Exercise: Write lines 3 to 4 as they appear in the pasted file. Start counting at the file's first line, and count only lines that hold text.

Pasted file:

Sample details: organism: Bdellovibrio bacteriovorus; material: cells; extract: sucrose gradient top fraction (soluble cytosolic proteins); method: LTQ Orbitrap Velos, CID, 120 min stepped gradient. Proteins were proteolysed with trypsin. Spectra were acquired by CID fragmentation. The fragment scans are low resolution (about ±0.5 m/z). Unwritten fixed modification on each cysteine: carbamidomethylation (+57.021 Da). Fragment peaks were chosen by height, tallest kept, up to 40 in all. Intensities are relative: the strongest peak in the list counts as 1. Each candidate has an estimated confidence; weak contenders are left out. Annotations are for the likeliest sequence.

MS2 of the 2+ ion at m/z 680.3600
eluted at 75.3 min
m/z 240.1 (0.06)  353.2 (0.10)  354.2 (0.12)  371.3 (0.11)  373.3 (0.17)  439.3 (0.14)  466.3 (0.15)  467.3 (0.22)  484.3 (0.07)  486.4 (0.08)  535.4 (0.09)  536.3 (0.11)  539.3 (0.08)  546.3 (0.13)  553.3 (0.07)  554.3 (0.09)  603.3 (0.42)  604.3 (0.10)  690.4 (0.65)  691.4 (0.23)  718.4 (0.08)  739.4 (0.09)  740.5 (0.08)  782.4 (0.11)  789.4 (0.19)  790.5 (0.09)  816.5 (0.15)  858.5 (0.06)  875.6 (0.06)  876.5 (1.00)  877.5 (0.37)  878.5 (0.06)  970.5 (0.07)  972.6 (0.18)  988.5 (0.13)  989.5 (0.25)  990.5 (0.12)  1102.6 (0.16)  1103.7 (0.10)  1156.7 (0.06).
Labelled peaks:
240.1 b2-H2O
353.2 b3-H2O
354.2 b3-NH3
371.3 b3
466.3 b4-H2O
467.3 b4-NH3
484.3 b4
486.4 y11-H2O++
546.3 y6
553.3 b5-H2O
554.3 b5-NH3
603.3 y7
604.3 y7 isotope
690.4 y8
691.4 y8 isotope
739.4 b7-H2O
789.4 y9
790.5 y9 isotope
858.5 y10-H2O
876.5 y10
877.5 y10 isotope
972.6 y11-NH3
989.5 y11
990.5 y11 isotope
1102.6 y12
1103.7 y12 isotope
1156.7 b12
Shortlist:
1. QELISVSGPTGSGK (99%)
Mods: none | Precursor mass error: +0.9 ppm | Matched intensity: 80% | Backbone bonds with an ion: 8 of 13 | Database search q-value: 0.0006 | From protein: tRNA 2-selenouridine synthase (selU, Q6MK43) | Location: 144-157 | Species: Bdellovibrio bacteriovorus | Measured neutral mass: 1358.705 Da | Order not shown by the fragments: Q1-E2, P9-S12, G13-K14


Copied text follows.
eluted at 75.3 min
m/z 240.1 (0.06)  353.2 (0.10)  354.2 (0.12)  371.3 (0.11)  373.3 (0.17)  439.3 (0.14)  466.3 (0.15)  467.3 (0.22)  484.3 (0.07)  486.4 (0.08)  535.4 (0.09)  536.3 (0.11)  539.3 (0.08)  546.3 (0.13)  553.3 (0.07)  554.3 (0.09)  603.3 (0.42)  604.3 (0.10)  690.4 (0.65)  691.4 (0.23)  718.4 (0.08)  739.4 (0.09)  740.5 (0.08)  782.4 (0.11)  789.4 (0.19)  790.5 (0.09)  816.5 (0.15)  858.5 (0.06)  875.6 (0.06)  876.5 (1.00)  877.5 (0.37)  878.5 (0.06)  970.5 (0.07)  972.6 (0.18)  988.5 (0.13)  989.5 (0.25)  990.5 (0.12)  1102.6 (0.16)  1103.7 (0.10)  1156.7 (0.06).